I just stumbled over one of python’s dirty little secrets while going through the PySNMP examples. SNMP is a very cool protocol because it’s blazing fast, but boy is it ugly to use. PySNMP stays true by also exposing a difficult to use API. Say hello to
This somehow reminds me of the guidelines on how to write unmaintaineable code (laughter guaranteed). One of the examples featured a for loop followed up by an else clause:
I first thought it was an indentation bug in the code, but it is actually valid python: > Loop statements may have an else clause; it is executed when the loop terminates through exhaustion of the list (with for) or when the condition becomes false (with while), but not when the loop is terminated by a break statement. This is exemplified by the following loop, which searches for prime numbers:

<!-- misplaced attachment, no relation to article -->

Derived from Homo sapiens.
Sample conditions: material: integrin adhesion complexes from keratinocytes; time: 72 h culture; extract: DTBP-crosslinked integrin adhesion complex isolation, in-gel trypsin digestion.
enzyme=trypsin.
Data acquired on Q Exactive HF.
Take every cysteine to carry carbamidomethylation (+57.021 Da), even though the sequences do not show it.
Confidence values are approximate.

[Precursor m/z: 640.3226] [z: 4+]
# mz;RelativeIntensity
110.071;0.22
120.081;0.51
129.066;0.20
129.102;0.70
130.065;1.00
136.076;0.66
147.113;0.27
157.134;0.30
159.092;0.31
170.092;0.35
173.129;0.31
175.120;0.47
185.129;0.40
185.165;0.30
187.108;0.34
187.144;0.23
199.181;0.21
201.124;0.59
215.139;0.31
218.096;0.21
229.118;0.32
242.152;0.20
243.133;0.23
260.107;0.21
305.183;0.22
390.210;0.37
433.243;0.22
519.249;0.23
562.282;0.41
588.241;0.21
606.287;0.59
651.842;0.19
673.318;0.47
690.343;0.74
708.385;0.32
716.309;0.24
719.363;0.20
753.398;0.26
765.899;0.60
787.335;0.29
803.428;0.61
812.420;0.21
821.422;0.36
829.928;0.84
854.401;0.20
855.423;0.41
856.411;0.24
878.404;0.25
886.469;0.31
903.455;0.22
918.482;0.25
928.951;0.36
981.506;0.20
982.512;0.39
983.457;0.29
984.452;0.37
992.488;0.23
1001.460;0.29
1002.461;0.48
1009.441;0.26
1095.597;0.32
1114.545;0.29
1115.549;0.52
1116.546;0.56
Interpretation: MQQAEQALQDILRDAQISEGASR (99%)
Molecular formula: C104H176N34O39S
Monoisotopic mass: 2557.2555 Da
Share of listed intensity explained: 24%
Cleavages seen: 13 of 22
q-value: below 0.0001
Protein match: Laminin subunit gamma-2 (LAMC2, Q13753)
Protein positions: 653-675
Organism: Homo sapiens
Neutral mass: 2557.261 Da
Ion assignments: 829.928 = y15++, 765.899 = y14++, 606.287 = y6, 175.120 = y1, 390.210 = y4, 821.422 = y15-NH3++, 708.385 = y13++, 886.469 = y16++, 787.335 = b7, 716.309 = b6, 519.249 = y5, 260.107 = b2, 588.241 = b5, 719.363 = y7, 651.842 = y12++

You can avoid using state variables with it but I think it costs too much readability
in algorithms where you should be extracting functions as much as possible.
In this case the code fails to reveal what x means. IMHO it would be better to make explicit that you are searching for the first nontrivial divisor, and a number is prime when it has no nontrivial divisors. This allows you to extract a function
first_nontrivial_divisor(number) and replace dubious break-based
flow control with a return statement.